Wednesday, June 4, 2014

Lots of habitable planets and rules for writing science fiction

The people at planetplanet looked at how to maximize habitable area in our solar system's Goldilocks zone.  I first noted it on my creation/evolution blog but feel the image deserves to be repeated here.  The result is beautiful and just cries out for a story to be written as a wonderful example of worlds building.

With technology similar to what we now have, or even had available a few decades ago, these worlds could all be visited.  Could one planet colonize others?  Would the arrangement be recognized as artificial?  With 36 Earthlike worlds, would the author choose to have them all 'seeded' with life? Or perhaps they are a testbed to see how likely it is that life will arise unaided?  Would there be night as we know it?  All these glowing planets and moons would provide a lot of light.  How would tides work? Europa, a moon of Jupiter, might be heated by 'tidal flexing' - would some of these planets be too unstable for complex life?  What would you see looking up?
Standout Books looks like an interesting place for writers, even for wannabe.  Margaret Atwood recently tweeted about their use of her novel The Handmaid's Tale as a way to explain 3 golden rules for science fiction writing.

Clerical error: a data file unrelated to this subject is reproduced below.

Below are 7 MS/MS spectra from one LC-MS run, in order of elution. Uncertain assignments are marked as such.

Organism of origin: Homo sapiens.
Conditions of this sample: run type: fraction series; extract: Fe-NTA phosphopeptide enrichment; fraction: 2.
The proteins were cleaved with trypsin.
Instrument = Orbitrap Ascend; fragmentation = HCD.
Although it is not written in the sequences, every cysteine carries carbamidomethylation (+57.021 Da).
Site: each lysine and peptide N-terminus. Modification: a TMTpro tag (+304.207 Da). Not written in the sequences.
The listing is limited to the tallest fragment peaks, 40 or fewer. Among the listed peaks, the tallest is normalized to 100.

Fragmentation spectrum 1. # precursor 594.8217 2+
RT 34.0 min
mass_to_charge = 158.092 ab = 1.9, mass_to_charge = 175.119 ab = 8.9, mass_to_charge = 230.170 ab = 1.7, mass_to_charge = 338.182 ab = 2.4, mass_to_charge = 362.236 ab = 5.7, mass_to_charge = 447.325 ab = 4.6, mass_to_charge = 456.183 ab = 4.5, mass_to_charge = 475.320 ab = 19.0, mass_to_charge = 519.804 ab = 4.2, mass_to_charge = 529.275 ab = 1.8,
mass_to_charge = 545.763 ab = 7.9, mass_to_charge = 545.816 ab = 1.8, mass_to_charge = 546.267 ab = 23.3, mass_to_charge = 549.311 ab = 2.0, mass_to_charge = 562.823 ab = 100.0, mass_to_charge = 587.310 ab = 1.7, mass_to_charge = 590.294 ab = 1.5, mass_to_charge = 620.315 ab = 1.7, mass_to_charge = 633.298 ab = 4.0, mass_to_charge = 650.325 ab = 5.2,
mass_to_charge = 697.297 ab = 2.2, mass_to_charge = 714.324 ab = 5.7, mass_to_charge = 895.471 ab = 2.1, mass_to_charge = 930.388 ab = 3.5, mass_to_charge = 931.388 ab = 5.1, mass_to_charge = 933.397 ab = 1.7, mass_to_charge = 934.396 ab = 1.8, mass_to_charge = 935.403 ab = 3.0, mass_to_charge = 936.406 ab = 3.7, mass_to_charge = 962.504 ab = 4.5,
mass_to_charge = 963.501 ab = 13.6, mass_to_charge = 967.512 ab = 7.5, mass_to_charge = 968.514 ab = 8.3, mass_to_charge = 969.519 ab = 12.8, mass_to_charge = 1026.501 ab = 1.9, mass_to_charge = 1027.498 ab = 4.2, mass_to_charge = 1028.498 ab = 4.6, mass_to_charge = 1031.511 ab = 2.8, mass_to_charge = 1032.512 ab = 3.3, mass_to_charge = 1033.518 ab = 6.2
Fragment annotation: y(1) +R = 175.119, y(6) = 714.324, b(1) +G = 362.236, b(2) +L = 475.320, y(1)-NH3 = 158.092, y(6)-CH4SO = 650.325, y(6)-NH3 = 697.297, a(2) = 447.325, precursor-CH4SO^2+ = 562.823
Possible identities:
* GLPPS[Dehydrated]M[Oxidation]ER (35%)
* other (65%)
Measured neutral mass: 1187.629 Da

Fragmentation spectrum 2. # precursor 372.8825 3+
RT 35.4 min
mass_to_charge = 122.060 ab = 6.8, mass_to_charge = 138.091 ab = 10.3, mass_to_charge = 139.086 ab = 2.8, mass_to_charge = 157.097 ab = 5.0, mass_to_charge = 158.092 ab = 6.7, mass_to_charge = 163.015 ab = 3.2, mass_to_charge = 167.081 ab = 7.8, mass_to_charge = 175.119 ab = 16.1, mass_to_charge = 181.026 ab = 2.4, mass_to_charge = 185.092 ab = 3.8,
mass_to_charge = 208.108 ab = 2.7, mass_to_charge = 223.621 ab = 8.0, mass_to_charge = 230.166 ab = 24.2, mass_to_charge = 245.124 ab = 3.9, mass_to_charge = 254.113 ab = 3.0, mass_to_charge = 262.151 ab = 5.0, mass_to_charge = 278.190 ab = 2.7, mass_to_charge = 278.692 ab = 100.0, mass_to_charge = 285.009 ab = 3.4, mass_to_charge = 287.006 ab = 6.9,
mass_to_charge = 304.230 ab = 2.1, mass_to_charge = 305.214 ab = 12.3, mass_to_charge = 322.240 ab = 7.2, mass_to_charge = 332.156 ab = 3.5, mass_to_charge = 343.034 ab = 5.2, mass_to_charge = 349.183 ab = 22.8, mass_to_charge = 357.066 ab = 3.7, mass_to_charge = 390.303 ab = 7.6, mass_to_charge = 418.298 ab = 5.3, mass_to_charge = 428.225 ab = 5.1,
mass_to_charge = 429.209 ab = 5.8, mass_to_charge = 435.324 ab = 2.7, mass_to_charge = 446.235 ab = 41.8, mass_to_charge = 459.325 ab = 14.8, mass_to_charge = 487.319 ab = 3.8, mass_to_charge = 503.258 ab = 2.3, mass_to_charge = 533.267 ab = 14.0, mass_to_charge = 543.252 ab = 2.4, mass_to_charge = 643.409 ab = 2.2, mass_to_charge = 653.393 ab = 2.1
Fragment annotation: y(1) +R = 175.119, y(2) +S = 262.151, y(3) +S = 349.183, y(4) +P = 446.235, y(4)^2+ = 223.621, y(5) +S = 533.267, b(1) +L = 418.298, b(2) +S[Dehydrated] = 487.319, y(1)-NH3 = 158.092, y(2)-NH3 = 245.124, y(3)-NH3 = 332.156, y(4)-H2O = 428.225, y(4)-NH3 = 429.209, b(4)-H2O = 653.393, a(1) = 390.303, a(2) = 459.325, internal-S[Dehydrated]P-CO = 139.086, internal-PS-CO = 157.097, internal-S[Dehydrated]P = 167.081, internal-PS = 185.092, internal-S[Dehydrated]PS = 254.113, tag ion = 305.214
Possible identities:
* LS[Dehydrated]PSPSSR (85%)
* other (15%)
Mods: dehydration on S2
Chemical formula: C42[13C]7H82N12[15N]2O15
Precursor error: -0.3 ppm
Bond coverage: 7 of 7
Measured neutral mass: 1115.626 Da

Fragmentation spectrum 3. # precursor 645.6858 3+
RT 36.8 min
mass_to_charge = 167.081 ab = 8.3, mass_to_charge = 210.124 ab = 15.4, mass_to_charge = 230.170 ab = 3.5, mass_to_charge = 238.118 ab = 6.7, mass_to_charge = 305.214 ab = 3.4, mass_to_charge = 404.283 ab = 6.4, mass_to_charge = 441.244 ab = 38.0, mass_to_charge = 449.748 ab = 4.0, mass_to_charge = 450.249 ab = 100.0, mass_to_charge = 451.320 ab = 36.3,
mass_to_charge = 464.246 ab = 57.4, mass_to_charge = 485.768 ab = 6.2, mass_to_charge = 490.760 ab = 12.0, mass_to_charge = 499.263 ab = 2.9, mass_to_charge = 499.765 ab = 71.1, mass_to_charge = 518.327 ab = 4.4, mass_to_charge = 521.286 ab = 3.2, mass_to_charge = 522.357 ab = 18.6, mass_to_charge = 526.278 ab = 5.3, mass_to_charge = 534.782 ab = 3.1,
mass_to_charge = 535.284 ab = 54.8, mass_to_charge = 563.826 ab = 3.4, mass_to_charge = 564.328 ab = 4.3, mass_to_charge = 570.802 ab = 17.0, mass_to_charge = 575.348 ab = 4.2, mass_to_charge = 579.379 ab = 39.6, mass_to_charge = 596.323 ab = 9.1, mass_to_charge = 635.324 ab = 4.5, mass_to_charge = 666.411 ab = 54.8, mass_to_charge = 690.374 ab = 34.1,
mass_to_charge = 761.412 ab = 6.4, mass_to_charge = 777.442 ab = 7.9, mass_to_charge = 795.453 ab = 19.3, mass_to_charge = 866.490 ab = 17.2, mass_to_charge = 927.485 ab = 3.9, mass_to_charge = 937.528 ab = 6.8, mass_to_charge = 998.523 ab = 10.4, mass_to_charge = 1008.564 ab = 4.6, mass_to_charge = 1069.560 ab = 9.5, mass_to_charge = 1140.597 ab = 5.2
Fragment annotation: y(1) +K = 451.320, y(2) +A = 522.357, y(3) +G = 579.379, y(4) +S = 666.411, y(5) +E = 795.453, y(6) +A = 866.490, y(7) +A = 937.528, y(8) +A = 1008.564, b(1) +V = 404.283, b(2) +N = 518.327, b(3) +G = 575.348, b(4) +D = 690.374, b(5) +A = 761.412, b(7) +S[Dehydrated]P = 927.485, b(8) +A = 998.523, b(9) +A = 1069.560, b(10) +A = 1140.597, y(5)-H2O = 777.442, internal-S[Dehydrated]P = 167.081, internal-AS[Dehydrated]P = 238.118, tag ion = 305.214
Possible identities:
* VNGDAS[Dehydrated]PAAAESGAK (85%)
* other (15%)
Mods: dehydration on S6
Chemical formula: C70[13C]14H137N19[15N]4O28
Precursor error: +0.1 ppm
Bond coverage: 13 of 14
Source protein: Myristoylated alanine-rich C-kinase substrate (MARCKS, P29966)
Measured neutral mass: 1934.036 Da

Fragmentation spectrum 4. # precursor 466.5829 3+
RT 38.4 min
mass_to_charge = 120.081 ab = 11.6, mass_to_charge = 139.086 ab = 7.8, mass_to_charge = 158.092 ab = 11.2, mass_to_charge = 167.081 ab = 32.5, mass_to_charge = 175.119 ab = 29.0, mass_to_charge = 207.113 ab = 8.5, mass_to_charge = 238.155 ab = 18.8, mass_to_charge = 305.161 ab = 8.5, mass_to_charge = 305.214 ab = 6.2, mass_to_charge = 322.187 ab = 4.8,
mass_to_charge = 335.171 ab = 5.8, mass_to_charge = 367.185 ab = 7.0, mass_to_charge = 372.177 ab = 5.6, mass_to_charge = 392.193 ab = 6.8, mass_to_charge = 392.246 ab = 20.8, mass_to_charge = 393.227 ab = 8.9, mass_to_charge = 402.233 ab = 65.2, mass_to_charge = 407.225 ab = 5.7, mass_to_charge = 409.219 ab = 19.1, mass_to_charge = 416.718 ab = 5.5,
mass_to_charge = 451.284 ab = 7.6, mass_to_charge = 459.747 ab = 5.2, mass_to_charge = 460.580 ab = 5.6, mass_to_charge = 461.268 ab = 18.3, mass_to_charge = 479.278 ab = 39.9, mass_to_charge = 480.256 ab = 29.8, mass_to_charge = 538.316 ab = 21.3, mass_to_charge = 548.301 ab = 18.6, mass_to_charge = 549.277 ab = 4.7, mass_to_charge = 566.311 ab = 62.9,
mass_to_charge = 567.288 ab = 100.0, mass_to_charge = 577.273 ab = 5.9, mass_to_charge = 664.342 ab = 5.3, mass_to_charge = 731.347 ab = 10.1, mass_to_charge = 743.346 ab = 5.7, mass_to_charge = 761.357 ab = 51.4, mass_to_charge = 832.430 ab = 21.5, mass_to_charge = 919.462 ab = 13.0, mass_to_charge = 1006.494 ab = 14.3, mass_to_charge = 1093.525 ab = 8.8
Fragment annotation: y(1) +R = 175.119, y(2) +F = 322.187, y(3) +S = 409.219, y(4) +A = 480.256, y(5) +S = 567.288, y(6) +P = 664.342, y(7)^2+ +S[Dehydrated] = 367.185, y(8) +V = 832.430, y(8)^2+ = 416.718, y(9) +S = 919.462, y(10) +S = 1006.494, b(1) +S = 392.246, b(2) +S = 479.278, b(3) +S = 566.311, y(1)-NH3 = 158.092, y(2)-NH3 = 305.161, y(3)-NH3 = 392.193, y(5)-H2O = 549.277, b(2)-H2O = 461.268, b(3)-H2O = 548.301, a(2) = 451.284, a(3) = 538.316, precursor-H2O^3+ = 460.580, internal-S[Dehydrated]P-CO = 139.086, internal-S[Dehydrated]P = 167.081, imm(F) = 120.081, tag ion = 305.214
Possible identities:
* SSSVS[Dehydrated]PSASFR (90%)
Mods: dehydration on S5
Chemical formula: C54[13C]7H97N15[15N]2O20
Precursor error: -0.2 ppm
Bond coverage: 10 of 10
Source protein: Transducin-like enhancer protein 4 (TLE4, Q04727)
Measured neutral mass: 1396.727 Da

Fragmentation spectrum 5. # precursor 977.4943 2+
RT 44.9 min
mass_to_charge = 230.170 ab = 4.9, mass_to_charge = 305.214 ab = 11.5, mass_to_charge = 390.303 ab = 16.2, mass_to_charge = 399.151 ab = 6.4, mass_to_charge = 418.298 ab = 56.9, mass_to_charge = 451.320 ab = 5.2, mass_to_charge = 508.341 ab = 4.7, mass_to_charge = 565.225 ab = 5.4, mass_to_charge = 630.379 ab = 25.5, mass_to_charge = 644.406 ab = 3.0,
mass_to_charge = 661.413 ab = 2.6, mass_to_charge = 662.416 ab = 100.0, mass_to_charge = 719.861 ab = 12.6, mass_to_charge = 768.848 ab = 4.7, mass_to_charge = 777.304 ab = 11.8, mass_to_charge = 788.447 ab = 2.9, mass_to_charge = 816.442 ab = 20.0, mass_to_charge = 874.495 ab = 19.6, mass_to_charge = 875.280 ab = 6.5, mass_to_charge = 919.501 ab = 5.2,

The article starts by pointing out that science fiction is not 'fantasy with robots'.  It needs to have actual science.
The first rule is "Know your thesis":

So what’s the point of your world? What are you talking about? Try and take the ‘science’ of sci-fi as an approach rather than a topic. Use your world as a case study, almost an experiment, which will prove your point to the reader.
Of course stories are more than one thing, but keeping your thesis central has many benefits when writing sci-fi. Knowing the point of your fictional world will stop inconsistencies. In 1984George Orwell provides detail after detail of the fascist state Oceania. Views on entertainment, dress, behavior and literature are scattered throughout, giving the reader the impression of a totally consistent world.
Everyone should read Orwell but I couldn't take a steady diet of his work.  I worry that sticking to a thesis would make your work oppressively allegorical or political.  Orwell's work is Important, but not all works can or should strive for that.  Michael Williamson was recently featured on a podcast celebrating the tenth anniversary of his book Freehold.  I enjoyed the story but only in spite of the Libertarian message.

On the other hand, Larry Niven's thesis in Ringworld -also mentioned in my evolution blog post - is "imagine some really big engineering" and has no obvious political message.  Perhaps part of the lesson is to 'remember your point and don't get too badly sidetracked'.

Again, Standout Books looks like a great resource for writers.  Have a look.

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